"Album Review (Noche Latina)"

Fresh Beats: Delexilio
by Gloria Renaud
04.08.2010

Is it possible to have a political agenda and still give audiences an amazing time on the dance floor? The members of Delexilio (which translates to “from the exile,” a nod to the Cuban-American experience) seem to think so. In fact, they do a damn fine job of convincing this listener with their first effort, the appropriately self-titled album from this NYC-based band. Thrown into the mix are hip-hop, Afro-Cuban beats, funk, and rock influences (imagine if Wyclef Jean was the love child of the Red Hot Chili Peppers and Carlos Santana), along with socially and politically conscious lyrics in Spanglish, these twelve tempting tracks open the mind while indulging the body with irresistible grooves.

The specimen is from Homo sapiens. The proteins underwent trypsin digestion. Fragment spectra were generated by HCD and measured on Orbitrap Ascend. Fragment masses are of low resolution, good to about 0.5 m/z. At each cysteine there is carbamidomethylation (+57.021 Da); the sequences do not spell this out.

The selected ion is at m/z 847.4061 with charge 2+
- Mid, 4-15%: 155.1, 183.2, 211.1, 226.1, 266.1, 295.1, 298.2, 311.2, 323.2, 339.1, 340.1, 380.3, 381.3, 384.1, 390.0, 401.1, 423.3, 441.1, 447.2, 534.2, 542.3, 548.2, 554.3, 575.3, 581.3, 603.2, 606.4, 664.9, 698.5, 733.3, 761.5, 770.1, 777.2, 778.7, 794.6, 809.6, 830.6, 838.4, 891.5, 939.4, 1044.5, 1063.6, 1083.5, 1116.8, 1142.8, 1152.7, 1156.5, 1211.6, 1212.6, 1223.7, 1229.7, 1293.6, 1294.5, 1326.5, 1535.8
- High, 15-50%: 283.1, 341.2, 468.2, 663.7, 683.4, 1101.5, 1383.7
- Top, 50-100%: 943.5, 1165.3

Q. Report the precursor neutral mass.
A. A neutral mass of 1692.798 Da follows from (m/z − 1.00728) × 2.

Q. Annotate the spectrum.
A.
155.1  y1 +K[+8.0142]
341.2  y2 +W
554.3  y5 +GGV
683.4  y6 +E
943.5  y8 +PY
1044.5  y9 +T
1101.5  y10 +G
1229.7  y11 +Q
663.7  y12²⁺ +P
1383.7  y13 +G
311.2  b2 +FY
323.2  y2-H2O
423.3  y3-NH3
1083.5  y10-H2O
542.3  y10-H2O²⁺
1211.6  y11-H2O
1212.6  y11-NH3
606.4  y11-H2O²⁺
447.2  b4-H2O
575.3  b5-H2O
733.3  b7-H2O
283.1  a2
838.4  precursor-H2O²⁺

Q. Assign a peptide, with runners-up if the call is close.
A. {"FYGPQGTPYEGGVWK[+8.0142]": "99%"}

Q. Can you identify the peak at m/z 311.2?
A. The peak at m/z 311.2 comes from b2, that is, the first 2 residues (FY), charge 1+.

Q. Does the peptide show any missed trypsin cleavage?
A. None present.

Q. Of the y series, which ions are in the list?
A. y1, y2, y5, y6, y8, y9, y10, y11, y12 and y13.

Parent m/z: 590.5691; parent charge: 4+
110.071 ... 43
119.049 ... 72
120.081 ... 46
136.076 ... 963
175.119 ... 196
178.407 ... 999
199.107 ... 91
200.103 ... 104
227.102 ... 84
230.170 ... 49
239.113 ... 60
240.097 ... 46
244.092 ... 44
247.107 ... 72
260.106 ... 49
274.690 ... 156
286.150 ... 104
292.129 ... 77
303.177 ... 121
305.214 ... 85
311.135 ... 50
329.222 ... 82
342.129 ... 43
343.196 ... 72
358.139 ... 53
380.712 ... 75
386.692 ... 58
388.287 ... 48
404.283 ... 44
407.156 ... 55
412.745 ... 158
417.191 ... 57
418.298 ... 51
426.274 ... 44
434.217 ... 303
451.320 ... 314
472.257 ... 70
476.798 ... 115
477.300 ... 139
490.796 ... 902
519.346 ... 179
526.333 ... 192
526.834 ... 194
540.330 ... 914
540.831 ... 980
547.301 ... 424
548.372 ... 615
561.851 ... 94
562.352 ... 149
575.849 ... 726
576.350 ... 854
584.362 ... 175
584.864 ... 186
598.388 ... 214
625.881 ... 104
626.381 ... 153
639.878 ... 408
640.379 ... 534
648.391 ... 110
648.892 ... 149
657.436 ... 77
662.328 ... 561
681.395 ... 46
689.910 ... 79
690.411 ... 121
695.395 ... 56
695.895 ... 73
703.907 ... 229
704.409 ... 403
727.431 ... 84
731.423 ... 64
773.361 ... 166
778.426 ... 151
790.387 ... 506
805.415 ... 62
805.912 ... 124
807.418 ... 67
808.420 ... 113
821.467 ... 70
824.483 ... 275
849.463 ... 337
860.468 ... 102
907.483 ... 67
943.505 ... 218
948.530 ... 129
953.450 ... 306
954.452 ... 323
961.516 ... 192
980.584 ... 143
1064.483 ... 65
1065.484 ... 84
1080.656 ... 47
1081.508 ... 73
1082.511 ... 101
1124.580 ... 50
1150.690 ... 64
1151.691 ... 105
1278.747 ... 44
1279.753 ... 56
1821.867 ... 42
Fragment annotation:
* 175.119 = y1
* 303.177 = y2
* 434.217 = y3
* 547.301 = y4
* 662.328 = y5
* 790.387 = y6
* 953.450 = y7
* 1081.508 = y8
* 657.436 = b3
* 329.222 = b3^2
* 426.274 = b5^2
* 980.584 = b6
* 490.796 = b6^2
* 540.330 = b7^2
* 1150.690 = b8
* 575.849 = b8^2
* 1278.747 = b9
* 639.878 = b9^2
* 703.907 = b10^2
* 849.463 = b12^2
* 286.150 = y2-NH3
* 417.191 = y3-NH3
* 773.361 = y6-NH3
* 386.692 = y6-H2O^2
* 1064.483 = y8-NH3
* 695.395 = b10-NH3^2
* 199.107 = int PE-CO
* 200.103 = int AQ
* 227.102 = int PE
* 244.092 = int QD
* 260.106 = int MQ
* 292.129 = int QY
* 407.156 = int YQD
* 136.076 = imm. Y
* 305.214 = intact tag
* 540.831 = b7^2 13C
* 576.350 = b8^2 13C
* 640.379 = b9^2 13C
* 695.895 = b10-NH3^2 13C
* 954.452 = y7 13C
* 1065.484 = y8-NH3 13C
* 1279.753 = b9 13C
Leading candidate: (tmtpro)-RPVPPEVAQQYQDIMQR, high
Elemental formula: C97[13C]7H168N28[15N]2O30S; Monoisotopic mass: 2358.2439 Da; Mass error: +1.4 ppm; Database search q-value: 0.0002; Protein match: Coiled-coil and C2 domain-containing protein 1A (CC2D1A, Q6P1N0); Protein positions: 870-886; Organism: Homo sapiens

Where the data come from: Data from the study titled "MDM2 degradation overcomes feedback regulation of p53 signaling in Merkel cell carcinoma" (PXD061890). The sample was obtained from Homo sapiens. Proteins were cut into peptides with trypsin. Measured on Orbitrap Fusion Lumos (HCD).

In Delexilio, founder and front man David Sandoval, a Cuban-American musician committed to grassroots movements here in the U.S. and Cuba, easily transfers his determination for unity and freedom into his music with the help of an equally passionate and ultra hip band. “Hand in Hand,” the first track off the album is smooth, with a prominent Afro-Cuban beat that’s nicely juxtaposed with hard hitting lyrics of peace and liberty. “Fiesta en la calle de Miami” has enough funk and feel-good vibes to get you going no matter what time of the day it is. In “Revolucion2,” the sounds of Spanish and electric guitars intertwine for a mellow yet potent homage to the struggle from censorship and political oppression while, “Desaparecidos,” with its funky base line and amazing guitar solo, stresses the importance of speaking up against human injustices.